Afternoon Adventures through Arches

Arches National Park is located just outside Moab in Utah, USA. For a state that has such strong religious communities, it seems ironic that it is also home to many national parks that stun visitors with their complex geological formations. Whether a higher power made them or not, the sights in Arches are magnificent enough to make you bow your head in respect. Covering all the areas and 2000 recorded arches in this 76,519 acre park would make an even longer post than my usual ones (‘is that even possible?’ I hear you say) so below are some highlights from the sections I visited during my afternoon in Arches.

A winding uphill entrance leads you into the park, which was originally classed as a National Monument in 1929 before being upgraded to national park status in 1971. In the ‘Windows Section’, Balanced Rock stands out like a defiant fist punching for freedom amidst gloomy clouds. A random collection of fins in the distance is common as you drive on, quickly losing the desire to take photos in favour of just absorbing what you are seeing.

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The Cove of Caves looks like it would have been a suitable ‘home’ area for the humans who occupied this park 10,000 years ago. Don’t judge people pulling an inevitable “Stayin’ Alive” pose at the Turret Arch – it’s rude to point a finger. In this section you also have the North and South Windows, popular with climbers (experience being optional…)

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Driving on further, Delicate Arch is the most photographed in the whole park, as you can see by the dots of people surrounding it. Its name perhaps comes from its rather delicate-looking placement down the side of a slope. The weather wasn’t too cheerful and having to compete with fellow tourists for a photo is never fun, so it was skipped. *Gasps of horror from other Arches-lovers*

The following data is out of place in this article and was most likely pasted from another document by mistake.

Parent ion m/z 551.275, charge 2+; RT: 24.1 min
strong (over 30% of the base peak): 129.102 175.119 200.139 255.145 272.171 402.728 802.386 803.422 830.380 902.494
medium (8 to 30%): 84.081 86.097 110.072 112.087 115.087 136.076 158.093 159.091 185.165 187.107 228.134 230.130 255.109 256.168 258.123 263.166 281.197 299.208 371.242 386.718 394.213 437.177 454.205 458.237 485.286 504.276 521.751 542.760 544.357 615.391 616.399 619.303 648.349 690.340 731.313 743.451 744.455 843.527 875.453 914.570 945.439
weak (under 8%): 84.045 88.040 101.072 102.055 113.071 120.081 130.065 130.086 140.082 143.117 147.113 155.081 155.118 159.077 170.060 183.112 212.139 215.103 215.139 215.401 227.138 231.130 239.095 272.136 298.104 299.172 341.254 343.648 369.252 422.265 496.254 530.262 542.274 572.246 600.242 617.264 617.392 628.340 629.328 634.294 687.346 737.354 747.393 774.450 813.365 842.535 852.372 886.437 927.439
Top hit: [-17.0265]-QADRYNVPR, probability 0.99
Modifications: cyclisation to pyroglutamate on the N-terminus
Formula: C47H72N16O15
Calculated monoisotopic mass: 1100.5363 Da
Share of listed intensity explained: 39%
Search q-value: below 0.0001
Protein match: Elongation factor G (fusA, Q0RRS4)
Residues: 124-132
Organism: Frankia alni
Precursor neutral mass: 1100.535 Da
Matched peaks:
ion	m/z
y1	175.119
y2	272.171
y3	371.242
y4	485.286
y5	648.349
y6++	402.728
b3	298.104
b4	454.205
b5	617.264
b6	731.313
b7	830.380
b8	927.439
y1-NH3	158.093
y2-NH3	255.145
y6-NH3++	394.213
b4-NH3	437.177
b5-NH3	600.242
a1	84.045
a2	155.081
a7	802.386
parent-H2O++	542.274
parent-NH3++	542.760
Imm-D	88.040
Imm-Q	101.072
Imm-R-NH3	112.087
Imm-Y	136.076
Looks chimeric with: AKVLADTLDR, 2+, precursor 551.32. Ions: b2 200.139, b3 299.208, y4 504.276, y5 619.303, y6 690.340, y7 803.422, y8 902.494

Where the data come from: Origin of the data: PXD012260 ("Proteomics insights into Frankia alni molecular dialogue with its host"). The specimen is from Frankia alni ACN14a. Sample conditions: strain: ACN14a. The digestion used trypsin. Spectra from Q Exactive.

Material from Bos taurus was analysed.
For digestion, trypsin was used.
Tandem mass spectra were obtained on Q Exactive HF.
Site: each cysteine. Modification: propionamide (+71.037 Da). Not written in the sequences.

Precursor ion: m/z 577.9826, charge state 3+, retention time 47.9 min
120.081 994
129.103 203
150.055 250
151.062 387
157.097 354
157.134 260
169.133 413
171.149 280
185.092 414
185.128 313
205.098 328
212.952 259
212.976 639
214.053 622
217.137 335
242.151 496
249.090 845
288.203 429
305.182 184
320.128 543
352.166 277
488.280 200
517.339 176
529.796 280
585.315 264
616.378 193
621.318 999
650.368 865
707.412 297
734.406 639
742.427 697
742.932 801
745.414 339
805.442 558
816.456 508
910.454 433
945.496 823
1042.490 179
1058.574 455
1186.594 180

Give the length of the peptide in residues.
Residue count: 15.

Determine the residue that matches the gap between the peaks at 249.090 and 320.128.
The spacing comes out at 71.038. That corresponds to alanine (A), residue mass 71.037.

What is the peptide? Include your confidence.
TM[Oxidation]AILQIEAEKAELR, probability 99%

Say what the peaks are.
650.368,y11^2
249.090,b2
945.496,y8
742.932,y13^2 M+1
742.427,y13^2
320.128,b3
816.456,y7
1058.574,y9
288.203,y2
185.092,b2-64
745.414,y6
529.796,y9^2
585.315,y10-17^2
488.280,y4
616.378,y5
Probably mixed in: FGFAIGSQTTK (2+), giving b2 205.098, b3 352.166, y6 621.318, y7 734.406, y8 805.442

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Upon arrival in the Devils Garden section in the north of the park, the sun decided to come out. First up was Tunnel arch, with the hole’s shape so seemingly symmetrical that it’s easy to imagine someone coming out at night to sand down its edges.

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See that tiny green figure to the right underneath Pine Tree arch? That’s me, not a tree. Try not to step on a cactus or make the ants angry as you tread the sandy paths after it. There’s a great place for sand jumps nearby.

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The most popular arch in the Devils Garden section is Landscape Arch, which boasts the title of longest recorded arch in the park (if not the world?) with a measurement of 93m across. Its thin frame has formed from three separate occasions since 1991 of sandstone falling away. Who knows how long it will hold together?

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Partition Arch follows shortly after, but thankfully fewer tourists do too, so there’s more space for shameless poses…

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As you carry on along the fins of the Devils Garden Trailhead, you could be forgiven for forgetting that you’re still on planet Earth. With the park located on the Colorado River, its bewildering landscape has been formed by a continual geological process taking place over millions of years. Beginning as a salt bed caused by an evaporated sea, eroded rock sediments have been carried by a sea current and crushed together to make sandstone, before being layered and re-layered on the salty sea bed. Some layers were thrust up above the surface as salt domes, with a continuous process of erosion breaking off segments of these to give the rocks their distinctive arch-like shape.